Balancing demand for open data with data security is key challenge say European Cadastral Agencies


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Meeting the challenge of balancing demand for open government data with data security is a key issue for European National Mapping, Cadastral and Land Registration Authorities (NMCAs), a survey has found.

Of the 26 organisations responding to a joint questionnaire by EuroGeographics and the Permanent Committee on Cadastre in the European Union (PCC), 20 reported conflicts between data openness and security increasing arising from increasing requirements for confidentiality, accuracy and availability.

“Information from cadastral authorities is one of the most valuable resources for a functioning society and is fundamental to the four priorities of Sweden’s EU Presidency: security, resilience, prosperity and democracy,” says Dr Daniel Steudler, Chair of EuroGeographics Cadastre and Land Registry Knowledge Exchange Network (KEN).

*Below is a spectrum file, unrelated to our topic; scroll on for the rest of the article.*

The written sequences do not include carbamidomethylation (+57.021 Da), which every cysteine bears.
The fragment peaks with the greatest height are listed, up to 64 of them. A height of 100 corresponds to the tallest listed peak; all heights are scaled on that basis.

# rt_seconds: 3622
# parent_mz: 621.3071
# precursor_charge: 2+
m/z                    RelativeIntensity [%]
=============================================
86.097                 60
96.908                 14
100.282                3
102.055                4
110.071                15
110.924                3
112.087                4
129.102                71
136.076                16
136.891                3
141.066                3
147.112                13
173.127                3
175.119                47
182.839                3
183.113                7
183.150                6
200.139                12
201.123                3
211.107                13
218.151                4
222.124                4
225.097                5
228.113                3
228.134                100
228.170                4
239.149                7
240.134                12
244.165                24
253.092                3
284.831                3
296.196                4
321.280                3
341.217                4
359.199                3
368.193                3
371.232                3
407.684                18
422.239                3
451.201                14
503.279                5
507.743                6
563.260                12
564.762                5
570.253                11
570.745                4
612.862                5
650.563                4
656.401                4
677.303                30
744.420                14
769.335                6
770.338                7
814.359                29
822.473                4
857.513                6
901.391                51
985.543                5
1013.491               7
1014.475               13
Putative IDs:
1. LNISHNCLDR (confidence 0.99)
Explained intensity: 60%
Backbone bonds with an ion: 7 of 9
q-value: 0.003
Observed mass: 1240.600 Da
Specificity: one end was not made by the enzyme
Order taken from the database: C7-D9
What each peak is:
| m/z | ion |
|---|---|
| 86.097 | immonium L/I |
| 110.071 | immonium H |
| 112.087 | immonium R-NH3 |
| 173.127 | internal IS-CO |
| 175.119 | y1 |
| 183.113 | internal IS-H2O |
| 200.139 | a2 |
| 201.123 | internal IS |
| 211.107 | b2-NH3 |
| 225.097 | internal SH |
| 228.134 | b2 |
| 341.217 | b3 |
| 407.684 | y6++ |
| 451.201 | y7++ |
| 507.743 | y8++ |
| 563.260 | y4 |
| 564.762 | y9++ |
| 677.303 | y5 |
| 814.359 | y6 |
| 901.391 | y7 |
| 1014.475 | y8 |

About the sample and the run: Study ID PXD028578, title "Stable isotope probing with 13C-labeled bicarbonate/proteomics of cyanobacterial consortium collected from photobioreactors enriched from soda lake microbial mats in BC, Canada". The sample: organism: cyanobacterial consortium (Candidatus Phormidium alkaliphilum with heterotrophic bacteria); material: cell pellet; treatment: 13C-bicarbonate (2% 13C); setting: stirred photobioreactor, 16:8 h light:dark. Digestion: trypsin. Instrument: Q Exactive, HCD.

“Securing land ownership is the foundation of a market economy and there is a clear need for robustness and resilience of basic infrastructures in times of uncertainty, particularly to prevent and manage catastrophic consequences, such as landslides, flooding and wildfires.”

“To meet the needs of society, co-operation and interconnectivity is key. Information must be readily available, interoperable, and adapted towards digital processes. Data protection therefore presents a real challenge in meeting the demand for cadastral open data.”

“National geoportals, Web Mapping Services (WMS) and National Geodata Infrastructures are just some of the ways in which NMCAs are overcoming issues in co-operating and co-ordinating the sharing of geodata between different authorities.”

Members of EuroGeographics are also working together to deliver pan-European open data through the Open Maps For Europe interface. This includes an Open Cadastral Map prototype which currently provides large-scale coverage for six countries.

This first iteration, developed under the award-winning Open Maps For Europe project, which is co-financed by the Connecting Europe Facility of the European Union, includes Poland, The Netherlands, Czech Republic, Spain, Denmark and Slovenia. The map takes INSPIRE open data and allows the user to find out what is available from national sources in one place before obtaining the data from the official provider. The cadastral map comprises four layers: Administrative Units, Cadastral Parcels (and Cadastral Zones), Buildings (and Building Parts) and Addresses.

The prototype will be enhanced by Open Maps For Europe 2 (OME2) which is co-funded by the European Union.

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